Morality is about getting on with each other — and in the final analysis we don’t have a choice to do otherwise. We are all part of a moral community, and in the digital age our moral communities are increasingly broad, interconnected and overlapping. Exemplarist moral theory doesn’t suggest that we all need to be heroes in this world. That would be too much to ask.

Rather, as we move forward in the digital age, our responsibility is to find the heroes around us. We must observe how even imperfect people can be kind, just, honest and caring. And then we must teach each other what we’ve seen and try to be a little more like that, in our own small ways.”

In the margins

In her most recent book, Under a White Sky: The Nature of the Future, the Pulitzer Prize–winning author Elizabeth Kolbert, examines the devastating effects of humankind’s ingenuity on the environment and the ways in which that same ingenuity is being applied to try to reverse the devastation.

In a recent interview with strategy+business, Kolbert discusses what she has learned about the climate crisis, how innovation is shaping the future of the natural world, and how business can tap into that innovation.

“I just read a report that looked at these corporate pledges and what progress is really being made, and it was pretty dispiriting. It is very easy to make pledges. It is very hard to fulfill them. And that is because carbon emissions are baked into every step of our manufacturing processes and every link in our supply chain,” Korlbert says. “I am very worried that there’s just going to be a lot of hand-waving and greenwashing. Corporations are not people, but they are made up of people who are going to have to live on this planet and who have children who are going to have to live on this planet. And we are really talking about — and I’m not being overly dramatic, sadly — the future of our world. This is not a game.


I think it would be very helpful if corporate leaders would say that pretty much everything needs to be on the table right now. Because our world is fundamentally dysfunctional. That is pretty bad for business. And we seem to be trying to just keep our blinders on for as long as possible.

Also, a lot of corporations have, on paper at least, fairly impressive and laudable climate goals, but then give money to candidates and politicians who are standing in the way of doing anything about climate. So, it is a weird, schizophrenic situation. If corporate business leaders could say they are no longer supporting candidates who are blocking action on climate change, things would change so fast your head would spin. And that would be such a positive move.”

From: How innovation has been the twist in our climate change story, by Amy Emmert (strategy+business)

“The beauty of error abounds. Humans learned to reproduce their visual experience through art, assigning value to accurate representations. But then the Impressionists came along and blurred lines, committing errors, introducing a new kind of beauty. Beneficial errors are not just the product of a human’s wilful spurning of rules. Think of genetic mutations that arise spontaneously, the code of life itself erring and yielding the glory of red hair, adding a new possibility in the range of human physiognomy. Increasing the entropy, the uncertainty or the variance of possibilities, in many instances, is known to strengthen a system, be it a gene pool, neural variability, or gut flora, challenging the idea that optimal life is sans-serif.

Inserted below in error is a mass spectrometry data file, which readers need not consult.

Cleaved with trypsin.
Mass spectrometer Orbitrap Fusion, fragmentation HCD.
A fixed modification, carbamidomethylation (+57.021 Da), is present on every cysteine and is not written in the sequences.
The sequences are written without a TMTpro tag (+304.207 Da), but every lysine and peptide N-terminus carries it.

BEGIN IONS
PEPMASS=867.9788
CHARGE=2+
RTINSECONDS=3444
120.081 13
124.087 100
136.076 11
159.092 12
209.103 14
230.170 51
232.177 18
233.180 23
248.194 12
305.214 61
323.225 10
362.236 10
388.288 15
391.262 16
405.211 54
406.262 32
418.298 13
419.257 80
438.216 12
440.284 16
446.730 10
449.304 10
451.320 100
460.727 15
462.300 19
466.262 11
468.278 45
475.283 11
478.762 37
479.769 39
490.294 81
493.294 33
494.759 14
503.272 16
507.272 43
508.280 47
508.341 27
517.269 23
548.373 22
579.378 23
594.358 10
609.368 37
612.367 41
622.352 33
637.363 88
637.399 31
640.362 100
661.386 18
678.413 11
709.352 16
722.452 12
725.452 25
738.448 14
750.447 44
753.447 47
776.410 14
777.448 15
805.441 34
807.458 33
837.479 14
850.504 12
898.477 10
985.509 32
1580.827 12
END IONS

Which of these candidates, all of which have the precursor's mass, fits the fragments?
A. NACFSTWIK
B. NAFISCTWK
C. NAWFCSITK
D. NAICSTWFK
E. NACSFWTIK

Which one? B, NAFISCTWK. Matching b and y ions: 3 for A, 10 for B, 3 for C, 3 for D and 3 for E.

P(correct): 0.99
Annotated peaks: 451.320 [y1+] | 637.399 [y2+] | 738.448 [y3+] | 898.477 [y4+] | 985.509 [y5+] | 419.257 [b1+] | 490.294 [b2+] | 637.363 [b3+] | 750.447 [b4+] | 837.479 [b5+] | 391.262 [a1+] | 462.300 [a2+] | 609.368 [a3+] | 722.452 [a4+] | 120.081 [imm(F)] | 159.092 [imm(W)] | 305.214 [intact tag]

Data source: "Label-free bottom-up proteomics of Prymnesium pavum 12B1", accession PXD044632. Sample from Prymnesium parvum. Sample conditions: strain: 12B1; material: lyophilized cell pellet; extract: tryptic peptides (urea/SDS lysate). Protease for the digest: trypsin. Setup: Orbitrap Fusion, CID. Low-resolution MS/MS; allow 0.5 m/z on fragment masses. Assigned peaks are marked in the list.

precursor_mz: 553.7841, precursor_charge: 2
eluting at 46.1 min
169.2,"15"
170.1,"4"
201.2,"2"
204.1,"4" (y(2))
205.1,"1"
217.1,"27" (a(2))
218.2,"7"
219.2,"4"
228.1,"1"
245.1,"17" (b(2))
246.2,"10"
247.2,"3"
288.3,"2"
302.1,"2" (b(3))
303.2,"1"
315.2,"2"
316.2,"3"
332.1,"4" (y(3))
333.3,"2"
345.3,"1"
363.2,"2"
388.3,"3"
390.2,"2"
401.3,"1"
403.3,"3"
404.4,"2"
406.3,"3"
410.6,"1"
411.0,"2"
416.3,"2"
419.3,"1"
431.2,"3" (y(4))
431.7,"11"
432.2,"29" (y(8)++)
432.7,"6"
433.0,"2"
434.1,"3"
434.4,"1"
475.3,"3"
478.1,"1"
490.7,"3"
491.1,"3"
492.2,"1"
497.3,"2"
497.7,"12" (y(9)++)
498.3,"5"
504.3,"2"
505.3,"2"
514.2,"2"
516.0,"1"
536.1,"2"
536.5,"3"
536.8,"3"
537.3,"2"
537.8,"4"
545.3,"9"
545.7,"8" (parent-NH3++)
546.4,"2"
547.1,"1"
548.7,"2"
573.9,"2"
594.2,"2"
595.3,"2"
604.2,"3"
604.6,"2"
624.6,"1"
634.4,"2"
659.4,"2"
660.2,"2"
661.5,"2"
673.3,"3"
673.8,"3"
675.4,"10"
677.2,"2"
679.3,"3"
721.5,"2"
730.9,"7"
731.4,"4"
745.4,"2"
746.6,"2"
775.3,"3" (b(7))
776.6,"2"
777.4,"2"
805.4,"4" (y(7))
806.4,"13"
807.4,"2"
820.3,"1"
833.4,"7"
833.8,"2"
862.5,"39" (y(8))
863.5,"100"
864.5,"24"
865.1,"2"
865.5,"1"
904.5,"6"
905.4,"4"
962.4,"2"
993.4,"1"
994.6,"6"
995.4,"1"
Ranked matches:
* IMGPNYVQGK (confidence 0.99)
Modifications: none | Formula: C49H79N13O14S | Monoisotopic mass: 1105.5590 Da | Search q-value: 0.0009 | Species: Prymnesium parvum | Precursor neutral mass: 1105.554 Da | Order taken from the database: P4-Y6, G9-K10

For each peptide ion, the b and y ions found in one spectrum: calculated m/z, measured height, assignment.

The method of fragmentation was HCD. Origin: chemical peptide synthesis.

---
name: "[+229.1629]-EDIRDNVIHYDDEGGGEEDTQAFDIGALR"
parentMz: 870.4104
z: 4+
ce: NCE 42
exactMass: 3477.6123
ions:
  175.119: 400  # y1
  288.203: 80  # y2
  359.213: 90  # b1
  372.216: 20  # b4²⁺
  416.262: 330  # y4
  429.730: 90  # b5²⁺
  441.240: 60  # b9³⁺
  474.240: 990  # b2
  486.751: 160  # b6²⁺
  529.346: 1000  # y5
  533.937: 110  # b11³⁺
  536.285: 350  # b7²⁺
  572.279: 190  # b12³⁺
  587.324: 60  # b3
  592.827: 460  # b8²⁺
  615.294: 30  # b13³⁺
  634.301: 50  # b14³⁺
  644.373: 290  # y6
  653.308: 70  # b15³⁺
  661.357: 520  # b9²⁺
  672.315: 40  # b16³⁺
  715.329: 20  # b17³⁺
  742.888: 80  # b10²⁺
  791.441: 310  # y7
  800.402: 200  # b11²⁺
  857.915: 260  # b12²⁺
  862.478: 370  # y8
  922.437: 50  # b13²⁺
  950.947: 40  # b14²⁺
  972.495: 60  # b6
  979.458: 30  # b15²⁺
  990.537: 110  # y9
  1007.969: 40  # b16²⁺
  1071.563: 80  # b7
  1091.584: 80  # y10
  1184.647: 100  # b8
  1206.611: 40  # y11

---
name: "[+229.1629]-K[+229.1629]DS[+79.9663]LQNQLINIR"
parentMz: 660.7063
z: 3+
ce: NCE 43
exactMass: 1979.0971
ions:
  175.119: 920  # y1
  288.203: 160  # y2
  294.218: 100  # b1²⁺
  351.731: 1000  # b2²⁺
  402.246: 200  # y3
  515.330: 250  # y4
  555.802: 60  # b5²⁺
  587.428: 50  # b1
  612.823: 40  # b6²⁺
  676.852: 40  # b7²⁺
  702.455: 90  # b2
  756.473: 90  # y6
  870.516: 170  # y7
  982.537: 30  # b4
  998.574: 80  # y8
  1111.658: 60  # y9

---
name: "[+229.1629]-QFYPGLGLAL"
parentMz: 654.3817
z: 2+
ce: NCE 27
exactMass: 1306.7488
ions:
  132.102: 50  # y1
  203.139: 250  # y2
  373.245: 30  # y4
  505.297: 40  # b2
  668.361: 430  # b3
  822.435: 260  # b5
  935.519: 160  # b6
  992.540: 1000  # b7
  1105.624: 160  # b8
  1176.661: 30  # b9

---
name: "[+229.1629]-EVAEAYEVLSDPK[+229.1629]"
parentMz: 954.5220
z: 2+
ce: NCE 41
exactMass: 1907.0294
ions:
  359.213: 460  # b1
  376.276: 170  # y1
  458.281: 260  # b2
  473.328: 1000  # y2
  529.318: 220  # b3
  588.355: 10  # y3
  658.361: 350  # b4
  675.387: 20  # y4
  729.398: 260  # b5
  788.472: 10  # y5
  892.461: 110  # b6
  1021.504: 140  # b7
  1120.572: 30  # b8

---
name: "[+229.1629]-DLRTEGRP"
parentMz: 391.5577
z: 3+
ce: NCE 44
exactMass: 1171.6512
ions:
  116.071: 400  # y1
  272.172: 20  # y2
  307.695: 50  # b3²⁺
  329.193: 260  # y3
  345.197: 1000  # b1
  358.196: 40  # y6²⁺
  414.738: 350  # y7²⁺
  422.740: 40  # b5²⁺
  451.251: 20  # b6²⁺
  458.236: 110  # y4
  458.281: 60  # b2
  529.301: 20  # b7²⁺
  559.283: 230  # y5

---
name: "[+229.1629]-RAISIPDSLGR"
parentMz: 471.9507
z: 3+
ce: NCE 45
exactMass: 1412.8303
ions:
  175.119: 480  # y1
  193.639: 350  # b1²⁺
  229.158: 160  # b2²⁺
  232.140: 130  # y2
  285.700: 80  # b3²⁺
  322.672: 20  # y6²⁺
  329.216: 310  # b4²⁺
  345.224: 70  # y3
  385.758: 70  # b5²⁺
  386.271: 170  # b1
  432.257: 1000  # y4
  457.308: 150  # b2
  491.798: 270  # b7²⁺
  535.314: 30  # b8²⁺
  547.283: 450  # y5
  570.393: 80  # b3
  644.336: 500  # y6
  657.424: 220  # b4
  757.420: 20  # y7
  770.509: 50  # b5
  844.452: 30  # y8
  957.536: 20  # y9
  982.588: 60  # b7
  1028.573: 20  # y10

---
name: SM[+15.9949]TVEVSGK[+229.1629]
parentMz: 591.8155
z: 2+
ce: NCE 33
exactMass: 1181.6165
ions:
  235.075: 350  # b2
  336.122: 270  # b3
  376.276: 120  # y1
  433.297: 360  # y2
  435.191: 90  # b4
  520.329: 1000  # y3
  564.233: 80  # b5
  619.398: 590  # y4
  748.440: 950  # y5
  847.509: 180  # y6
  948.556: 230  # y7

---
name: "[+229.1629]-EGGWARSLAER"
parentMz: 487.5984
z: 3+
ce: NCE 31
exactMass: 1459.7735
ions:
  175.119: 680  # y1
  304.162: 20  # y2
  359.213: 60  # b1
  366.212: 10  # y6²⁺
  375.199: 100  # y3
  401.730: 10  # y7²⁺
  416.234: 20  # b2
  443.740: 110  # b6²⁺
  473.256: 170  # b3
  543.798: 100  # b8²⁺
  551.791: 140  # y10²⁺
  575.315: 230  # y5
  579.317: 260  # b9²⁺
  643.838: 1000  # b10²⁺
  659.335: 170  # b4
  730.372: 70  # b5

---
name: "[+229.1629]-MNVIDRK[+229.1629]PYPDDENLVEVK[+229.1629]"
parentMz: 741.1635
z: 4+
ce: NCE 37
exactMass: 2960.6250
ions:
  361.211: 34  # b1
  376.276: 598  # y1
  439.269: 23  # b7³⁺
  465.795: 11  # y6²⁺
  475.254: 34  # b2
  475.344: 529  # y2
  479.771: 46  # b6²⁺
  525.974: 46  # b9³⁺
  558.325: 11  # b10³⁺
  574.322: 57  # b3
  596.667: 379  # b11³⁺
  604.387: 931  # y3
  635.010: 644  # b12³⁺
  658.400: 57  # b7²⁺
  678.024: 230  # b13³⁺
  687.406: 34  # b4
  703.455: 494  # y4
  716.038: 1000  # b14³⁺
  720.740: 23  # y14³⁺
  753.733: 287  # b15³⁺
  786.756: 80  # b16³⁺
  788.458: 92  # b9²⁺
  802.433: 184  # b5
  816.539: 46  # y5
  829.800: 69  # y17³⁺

The screen I write on is framed with faded pink sticky notes, each bearing an Italian phrase or word, thoughtfully written down by my Italian-speaking colleague in my Italian-heavy research group. The one in the lower left-hand corner says divertiti, the Italian expression for ‘have fun’. As you might surmise, divertiti’s root comes from Latin, meaning ‘to turn away’ (from the usual). Language itself carries the value of difference and the unexpected, equating it with enjoyment. Am I entreating you to commit error, whenever you can? Maybe a little.

But really what I recommend is that you hold space for the unexpected and the unknown. Holding space, lining the borders of our priors with wide margins, is a costly but worthwhile affair, especially if you value the uniquely human phenomena of mystery, laughter, wonder, vision and awe. So gamble sometimes. Consider the range of possibilities. Make room for error, before and after a decision. Click on an article you have no interest in. Mess with the algorithm. Swipe right on a ‘not your type’ one in 10 times. Increase the entropy in your options. Because error can be tragic but it can just as well be magic.”

From: Allow error into your life and experience the joy of surprise, by Leyla Loued-Khenissi (Psyche)

Susan Cain’s new book Bittersweet: How Sorrow and Longing Make Us Whole examines how sadness makes us whole.

“We would do better to understand that the most fundamental aspect of being human is the longing to live in a more perfect and beautiful world than the one that we live in now. Sometimes that’s expressed in explicitly religious terms, like the longing for Mecca or for Zion, or for Eden, or like the way the Sufis put it, which is my favorite, ‘the longing for the beloved of the soul.’

But it’s also in those moments when we see a gorgeous waterfall or a painting that’s so beautiful that it makes us cry. That’s a spiritual impulse that we are having. What we’re really seeing is an expression of that more perfect and beautiful world that we feel like we come from and that we need to return to,” Cain explains.